Diaphragmatic Breathing is NOT Belly Breathing
This point may be somewhat controversial according to many of the breathing tutorials you’ll find on the web, but belly breathing does not strengthen the diaphragm and does not benefit your posture.
While there will always be some movement in the abdomen when we breathe, pushing the belly out to inhale disrupts the vital postural function of the TA and obliques, which should have a constant inwards pressure, especially if you are doing anything dynamic like walking, running, dancing, or lifting something heavy. A dependence on belly breathing can compromise your ability to get those core muscles working optimally, without doing much for your diaphragm.
Instead of pushing the belly out on the inhale, the TA and obliques should resist the outward pressure, working eccentrically as the diaphragm drops. They are not squeezing as much as they would on the exhale, but they are still doing their postural job. The expansion to accommodate incoming air happens primarily in the rib cage, where the lungs are located.
Exercises to Strengthen the Diaphragm
It is very difficult to improve diaphragmatic breathing without first having some sense of your diaphragm muscle. The video below shows a self-massage technique to get your fingers into this hard-to-find muscle and give it a gentle massage, in part to release the muscle and in part to know what it feels like to engage it.
Then we will go through a series of seated exercises to improve diaphragmatic breathing that mobilize the spine and rib cage while limiting movement in the neck and shoulders. These exercises may feel challenging at first, especially if you are used to either neck breathing or pushing out your belly to inhale. It may feel very hard to breathe. But with time and practice you may find that your respiration will feel more powerful and relaxed.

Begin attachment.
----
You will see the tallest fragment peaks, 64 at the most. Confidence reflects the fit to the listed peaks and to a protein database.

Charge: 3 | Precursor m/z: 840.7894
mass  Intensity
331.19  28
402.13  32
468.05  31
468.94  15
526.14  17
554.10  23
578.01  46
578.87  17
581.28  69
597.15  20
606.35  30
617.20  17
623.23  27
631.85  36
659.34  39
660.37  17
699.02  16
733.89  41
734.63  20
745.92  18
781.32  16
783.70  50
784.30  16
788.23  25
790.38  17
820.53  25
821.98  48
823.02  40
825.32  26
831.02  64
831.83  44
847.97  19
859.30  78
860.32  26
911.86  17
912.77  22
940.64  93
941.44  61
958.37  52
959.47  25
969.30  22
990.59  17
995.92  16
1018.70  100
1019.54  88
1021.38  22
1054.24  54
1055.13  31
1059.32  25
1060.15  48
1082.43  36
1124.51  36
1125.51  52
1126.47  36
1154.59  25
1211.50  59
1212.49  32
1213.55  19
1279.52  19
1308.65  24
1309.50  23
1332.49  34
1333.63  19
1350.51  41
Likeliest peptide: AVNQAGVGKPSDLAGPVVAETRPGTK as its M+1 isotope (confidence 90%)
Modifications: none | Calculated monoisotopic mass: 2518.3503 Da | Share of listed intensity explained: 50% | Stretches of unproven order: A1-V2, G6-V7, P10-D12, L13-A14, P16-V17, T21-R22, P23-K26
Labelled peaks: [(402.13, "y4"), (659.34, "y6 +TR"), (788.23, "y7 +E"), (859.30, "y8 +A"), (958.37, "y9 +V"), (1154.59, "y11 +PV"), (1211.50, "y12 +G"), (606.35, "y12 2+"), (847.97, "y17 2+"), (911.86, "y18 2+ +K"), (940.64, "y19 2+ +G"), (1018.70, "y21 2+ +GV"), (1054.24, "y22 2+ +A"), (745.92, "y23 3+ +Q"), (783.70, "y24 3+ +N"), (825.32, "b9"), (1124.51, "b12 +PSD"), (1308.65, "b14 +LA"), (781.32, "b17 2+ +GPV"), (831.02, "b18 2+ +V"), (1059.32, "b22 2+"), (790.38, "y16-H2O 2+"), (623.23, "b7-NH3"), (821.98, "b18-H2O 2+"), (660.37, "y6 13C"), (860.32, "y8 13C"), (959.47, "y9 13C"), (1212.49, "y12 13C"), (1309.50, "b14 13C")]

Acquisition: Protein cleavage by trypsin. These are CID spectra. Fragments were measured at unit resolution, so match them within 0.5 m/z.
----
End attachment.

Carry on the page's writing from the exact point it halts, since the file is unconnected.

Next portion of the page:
This earlier video on breathing techniques for back and neck pain has even more tools for feeling that core muscle relationship and how it enables our diaphragm to move through its full range.
Pro Tip: The Best Way to Improve Diaphragmatic Breathing
Inhale through your nose.
Because your have to work a little harder to pull air in through your nostrils rather than your mouth, nasal breathing biases your most efficient inhale muscle: the diaphragm.
Nasal breathing has many well-documented benefits, especially while exercising. One of those benefits is that it makes it easier to feel and properly use your diaphragm. This is why folks with blocked nasal passages are prone to underutilization of the diaphragm. If this is you, hope is not lost. Even a small amount of nasal breathing every day can make a difference in your muscle engagement.
So to maximize the efficiency of your exercises to improve diaphragmatic breathing, inhale through your nose!
so i did the massage, and immediately afterwards my exhale felt nicer and more relaxed haa! love it, thanks !!
Yay I love that! Nothing like sticking your fingers under your rib cage to relax that diaphragm. It isn’t always a pleasant process but I’m so glad it helped!